We make the communities as accessible as possible. Each is completely free to join. The Institute’s programming is business-model agnostic, and both for-profit and nonprofit organizations are welcome in the communities of practice. We see great value in connecting people across nonprofits, for-profits, legacy, startups, and everything in between, and we believe the industry is better when we see the similarities in the challenges we face and come together to create solutions. The communities have also provided support to members to attend conferences or other professional development opportunities.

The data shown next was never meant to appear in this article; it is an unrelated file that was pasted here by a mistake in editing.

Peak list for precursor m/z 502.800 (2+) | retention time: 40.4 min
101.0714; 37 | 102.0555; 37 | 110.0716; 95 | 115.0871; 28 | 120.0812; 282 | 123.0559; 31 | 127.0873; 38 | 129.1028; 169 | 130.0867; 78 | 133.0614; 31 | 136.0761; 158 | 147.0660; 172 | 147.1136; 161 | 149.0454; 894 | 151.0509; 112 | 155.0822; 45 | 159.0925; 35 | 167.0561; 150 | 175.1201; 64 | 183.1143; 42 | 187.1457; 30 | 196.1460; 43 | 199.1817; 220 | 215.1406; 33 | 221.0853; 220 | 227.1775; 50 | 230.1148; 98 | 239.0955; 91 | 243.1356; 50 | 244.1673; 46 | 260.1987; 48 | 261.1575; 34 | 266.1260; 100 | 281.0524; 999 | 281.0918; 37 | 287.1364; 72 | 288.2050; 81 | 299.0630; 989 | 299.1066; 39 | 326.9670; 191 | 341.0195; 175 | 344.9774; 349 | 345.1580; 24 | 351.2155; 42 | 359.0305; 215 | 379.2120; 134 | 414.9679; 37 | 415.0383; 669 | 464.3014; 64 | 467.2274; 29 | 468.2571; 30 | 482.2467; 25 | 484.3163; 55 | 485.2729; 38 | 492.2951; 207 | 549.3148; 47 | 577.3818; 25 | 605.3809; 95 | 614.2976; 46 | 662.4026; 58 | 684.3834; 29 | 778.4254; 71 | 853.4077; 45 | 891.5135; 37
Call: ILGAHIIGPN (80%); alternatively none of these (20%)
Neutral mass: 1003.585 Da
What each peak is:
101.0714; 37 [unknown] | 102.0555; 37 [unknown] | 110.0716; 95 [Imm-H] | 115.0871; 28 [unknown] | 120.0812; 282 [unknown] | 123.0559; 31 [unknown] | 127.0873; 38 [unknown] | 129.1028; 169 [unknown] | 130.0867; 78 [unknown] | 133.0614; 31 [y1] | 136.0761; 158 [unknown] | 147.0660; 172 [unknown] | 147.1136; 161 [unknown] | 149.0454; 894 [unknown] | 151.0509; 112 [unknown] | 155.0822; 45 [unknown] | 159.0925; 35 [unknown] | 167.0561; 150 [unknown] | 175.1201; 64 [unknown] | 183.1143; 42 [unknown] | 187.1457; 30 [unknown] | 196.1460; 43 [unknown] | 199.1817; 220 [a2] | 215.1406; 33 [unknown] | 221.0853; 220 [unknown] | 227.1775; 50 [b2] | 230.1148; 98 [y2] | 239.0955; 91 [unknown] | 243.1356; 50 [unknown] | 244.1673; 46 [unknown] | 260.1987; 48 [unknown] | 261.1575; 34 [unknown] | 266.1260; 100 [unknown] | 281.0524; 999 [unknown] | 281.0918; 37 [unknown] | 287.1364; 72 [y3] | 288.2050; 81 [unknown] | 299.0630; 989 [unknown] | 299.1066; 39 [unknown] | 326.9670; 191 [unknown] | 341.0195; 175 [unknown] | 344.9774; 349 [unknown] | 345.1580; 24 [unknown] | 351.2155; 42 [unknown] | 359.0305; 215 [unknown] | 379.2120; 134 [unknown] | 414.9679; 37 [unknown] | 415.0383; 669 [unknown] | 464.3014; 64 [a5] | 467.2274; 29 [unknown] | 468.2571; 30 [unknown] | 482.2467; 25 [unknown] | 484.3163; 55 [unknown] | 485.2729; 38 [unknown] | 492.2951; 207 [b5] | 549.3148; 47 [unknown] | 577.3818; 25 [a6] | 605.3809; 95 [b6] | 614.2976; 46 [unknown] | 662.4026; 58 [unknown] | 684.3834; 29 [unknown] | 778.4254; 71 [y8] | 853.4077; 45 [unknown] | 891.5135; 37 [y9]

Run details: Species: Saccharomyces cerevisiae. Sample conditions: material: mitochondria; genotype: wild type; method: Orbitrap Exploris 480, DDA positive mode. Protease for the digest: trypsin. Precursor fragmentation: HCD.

The Communities of Practice are supported by a $1 million grant from The Knight-Lenfest Local News Transformation Fund, a recently completed joint venture between the John S. and James L. Knight Foundation and The Lenfest Institute. 

Communities of practice have been built for decades in other industries and sectors, including education and health. The term was coined in the 1990s by a social anthropologist and computer scientist. Communities of practice were succinctly and elegantly explained in 2015 as “groups of people who share a concern or a passion for something they do and learn how to do it better as they interact regularly.” 

In bringing this framework to journalism, we leverage the Institute’s news business expertise and convening power, pairing our birds-eye view of the local news landscape with our on-the-ground perspective in Philadelphia, where we invest deeply in the local news ecosystem.